PhD student at the University of St Andrews, studying the growth of supermassive black holes through time.
What does your role involve?
Most of my time is spent reading papers in journals, incorporating those ideas into my own research, writing that research up in journal articles and attending conferences and meetings to talk about science.
How did you get your job? Was it easy?
I knew I wanted to study black holes and my background was in astrophysics, so I looked at universities offering related PhDs and emailed potential supervisors. Some didn't respond, some took several weeks, others responded promptly and with questions of their own. I had several interviews and in the end chose the supervisor who had showed the most interest in my work thus far. This was, I think, a good way of choosing a supervisor who would be supportive and good to work with.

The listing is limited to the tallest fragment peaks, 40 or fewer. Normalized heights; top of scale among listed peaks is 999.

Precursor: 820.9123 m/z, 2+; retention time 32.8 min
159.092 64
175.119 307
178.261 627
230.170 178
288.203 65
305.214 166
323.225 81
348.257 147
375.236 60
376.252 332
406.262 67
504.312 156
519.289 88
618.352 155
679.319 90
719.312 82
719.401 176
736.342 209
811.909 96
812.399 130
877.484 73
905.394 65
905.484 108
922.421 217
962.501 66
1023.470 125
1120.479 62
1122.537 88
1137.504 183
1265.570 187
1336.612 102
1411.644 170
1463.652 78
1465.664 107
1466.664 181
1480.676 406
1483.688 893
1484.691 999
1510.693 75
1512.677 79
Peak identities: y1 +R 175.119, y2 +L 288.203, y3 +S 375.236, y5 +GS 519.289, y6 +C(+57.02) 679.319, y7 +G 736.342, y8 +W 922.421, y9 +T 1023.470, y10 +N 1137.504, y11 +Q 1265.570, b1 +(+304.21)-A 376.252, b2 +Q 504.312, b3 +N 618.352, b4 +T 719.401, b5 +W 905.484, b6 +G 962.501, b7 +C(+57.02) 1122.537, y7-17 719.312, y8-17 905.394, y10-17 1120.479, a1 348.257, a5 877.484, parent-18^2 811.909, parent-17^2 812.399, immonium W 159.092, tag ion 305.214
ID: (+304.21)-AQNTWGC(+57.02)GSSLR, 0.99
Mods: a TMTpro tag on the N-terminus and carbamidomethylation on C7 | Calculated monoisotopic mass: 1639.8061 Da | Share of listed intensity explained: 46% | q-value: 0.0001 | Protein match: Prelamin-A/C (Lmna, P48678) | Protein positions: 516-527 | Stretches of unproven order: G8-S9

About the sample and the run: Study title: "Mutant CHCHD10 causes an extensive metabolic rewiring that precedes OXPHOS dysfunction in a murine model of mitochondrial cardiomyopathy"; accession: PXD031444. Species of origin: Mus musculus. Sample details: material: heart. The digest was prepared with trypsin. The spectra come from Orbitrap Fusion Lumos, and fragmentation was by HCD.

What advice would you give to people looking for a job in your industry?
Think hard about what really fascinates you before applying. PhDs are a long slog and there are likely to be times when you feel dispirited, a passion for your subject will help insulate against fatigue.
What do you enjoy most about your role?
Freedom to manage my own time and work, and a great environment in which to learn important and interesting things.
What is the most challenging part of your role?
Learning to deal with persistent failure.
How did you decide which aspect of the space industry to work in?
I've always been more academic than hands-on, and I'm fascinated by black holes and cosmology, so going into research was a no-brainer for me!
What is the most exciting space thing you’ve seen or heard about?
The possibilities for gravitational wave astronomy are really exciting. From LIGO and the planned space mission LISA to pulsar timing arrays (measure the ticks from spinning neutron stars all around the galaxy to measure the distortions of spacetime between us and them), it would be almost surprising if this didn't transform our understanding of the Universe.